It’s a strange world we now live, because here I am writing a blog and posting pictures, but, I do think a blog is a different medium to social media, at least I take the time to tell a story and hopefully make people think, and people choose to hit a button and visit, but, maybe I’m fooling myself, maybe it’s no different from spraying on Facebook or Instagram?

Sorry, once again my dislike of social media has hijacked my story, but you can blame it on my friend I met in the climbing wall over the weekend. It was the first time in several months I had seen him and for some reason I mentioned Facebook. My friend is in some ways similar to me, he has a good life, he climbs loads, is in full time employment, and on the surface, confident and happy, but when I mentioned Facebook, he said since being injured several months previously, he has drawn away from all social media, because it was annoying, and affecting him because he could not climb, he said seeing the pictures repeatedly posted by friends made him unhappy.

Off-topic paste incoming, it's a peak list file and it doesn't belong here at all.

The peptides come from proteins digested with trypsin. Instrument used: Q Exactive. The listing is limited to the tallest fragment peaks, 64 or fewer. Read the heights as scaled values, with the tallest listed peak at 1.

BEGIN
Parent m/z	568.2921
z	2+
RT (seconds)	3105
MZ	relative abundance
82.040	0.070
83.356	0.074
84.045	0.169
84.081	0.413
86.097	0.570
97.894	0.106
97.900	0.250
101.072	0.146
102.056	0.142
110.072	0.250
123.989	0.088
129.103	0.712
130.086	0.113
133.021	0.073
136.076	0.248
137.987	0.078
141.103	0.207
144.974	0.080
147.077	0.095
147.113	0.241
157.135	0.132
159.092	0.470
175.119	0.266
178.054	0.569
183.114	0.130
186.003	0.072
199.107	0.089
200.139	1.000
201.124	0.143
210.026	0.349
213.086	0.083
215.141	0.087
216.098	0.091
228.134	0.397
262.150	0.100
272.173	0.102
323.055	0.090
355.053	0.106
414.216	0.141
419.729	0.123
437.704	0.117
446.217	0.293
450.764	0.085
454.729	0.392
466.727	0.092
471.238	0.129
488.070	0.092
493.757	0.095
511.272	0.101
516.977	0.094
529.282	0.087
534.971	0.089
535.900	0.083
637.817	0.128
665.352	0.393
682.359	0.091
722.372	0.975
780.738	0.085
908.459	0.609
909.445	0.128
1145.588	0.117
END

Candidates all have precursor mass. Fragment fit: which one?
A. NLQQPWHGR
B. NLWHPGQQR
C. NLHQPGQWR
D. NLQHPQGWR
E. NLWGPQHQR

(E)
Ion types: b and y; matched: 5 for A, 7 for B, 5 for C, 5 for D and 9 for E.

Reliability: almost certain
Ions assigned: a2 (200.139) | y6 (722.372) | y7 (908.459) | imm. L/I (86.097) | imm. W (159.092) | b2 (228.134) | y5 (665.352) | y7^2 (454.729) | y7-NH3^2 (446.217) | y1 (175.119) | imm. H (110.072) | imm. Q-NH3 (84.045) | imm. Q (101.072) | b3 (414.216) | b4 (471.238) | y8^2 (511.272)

I do think there is good to be had with social media, but in the hands of some people, people who appear to need to justify themselves for whatever reason, and at times to the detriment of their friend’s health, I prefer to be cautious with what I post and find myself drawing away from these websites more with time and reflection.

After returning to Wales my feelings of missing out were soon to be quashed. Yesterday I walked around Bangor centre, and in a short distance passed six men who were begging and appeared to be living through terribly difficult times. One of them in particular was in some distress. I emptied my wallet of change, it wasn’t a lot, and took a grip on my thoughts and feelings of missing out.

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3 Responses to Spray… Ice.

  1. Andy Moles says:

    Roll on the hijacks Nick, climbing as a lens to life is much more interesting to read about than climbing. I enjoyed reading your book recently, the writing of characters especially, good work.

  2. Jon says:

    “Comparison is the thief of joy” – Theodore Roosevelt.

    Good post, I agree with your concept Nick. I have stopped using or looking at social media because it makes me feel pangs of jealously or FOMO, yet I have a very good life that many would be happy to have.